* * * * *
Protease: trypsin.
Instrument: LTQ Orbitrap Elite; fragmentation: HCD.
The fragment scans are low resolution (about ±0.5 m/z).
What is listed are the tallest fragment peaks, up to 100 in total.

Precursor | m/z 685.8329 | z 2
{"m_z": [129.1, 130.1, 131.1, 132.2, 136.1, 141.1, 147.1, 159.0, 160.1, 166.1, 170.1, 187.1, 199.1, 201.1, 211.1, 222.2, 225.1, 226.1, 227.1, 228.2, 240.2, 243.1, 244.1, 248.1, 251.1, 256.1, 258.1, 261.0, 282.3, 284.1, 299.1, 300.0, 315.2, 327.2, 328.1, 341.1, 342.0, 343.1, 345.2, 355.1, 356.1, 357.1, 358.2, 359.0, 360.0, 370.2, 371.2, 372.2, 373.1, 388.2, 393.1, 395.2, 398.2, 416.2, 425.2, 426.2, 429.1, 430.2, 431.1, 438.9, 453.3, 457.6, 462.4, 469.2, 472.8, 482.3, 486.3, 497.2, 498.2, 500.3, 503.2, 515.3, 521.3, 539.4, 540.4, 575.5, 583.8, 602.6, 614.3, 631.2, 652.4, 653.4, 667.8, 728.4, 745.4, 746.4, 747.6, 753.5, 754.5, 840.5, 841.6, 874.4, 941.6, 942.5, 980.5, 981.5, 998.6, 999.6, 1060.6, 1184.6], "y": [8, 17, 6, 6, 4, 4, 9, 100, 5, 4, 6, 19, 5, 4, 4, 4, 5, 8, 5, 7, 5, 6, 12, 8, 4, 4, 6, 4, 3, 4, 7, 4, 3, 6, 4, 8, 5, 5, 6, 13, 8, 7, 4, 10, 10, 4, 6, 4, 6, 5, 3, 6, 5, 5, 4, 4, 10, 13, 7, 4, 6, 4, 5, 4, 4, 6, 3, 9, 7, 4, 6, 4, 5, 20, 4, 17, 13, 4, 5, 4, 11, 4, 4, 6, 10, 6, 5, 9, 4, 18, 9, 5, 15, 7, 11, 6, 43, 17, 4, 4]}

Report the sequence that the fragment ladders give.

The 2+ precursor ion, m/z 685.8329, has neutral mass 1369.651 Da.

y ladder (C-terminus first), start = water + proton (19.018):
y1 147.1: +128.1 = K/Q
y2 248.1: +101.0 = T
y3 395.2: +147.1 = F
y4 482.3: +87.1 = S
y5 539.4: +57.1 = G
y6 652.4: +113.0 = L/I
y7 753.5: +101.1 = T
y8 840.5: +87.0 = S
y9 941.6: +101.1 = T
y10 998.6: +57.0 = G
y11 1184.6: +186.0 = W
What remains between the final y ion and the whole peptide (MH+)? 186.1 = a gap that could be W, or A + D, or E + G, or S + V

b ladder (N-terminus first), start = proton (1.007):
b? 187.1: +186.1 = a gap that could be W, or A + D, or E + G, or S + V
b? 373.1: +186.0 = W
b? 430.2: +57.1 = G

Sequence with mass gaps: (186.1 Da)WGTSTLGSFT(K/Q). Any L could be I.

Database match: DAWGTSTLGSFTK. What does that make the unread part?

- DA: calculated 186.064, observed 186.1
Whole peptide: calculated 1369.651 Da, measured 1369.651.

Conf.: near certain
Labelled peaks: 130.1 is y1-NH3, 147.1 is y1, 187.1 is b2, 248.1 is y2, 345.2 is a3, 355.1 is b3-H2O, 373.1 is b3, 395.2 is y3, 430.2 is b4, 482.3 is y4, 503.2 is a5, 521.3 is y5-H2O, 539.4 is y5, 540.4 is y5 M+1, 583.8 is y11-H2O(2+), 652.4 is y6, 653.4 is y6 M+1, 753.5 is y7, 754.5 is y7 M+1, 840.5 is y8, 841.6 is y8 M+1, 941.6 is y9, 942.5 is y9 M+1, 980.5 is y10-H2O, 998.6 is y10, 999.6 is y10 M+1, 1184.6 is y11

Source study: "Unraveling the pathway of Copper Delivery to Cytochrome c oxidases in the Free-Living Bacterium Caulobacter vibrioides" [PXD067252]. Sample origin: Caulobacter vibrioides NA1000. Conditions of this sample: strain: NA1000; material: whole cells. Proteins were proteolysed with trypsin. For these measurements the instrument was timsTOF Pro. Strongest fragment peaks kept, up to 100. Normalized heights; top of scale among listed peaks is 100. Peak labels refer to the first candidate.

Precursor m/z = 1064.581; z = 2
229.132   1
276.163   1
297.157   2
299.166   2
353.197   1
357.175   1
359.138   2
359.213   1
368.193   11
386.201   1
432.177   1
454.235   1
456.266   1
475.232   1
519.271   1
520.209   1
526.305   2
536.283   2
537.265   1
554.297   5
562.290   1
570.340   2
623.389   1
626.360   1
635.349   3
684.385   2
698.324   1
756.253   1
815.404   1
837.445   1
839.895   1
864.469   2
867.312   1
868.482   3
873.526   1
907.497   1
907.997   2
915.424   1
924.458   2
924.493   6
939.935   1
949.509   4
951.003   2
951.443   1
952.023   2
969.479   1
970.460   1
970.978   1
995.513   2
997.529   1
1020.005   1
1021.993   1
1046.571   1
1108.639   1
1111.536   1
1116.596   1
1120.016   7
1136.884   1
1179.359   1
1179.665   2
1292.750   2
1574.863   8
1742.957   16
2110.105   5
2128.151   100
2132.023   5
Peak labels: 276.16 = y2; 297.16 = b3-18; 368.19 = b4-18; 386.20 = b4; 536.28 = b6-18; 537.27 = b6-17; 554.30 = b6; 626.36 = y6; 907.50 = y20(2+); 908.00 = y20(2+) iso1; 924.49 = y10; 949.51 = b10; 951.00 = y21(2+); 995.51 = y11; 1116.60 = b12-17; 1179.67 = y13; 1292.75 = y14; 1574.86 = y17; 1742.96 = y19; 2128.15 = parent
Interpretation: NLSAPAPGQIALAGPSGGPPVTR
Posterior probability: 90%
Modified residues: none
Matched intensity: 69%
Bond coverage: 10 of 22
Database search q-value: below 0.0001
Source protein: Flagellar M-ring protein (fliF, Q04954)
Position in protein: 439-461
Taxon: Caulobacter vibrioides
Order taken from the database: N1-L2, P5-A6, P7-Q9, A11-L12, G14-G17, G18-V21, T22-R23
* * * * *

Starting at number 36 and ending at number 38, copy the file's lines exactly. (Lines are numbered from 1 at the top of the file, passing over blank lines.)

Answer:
297.157   2
299.166   2
353.197   1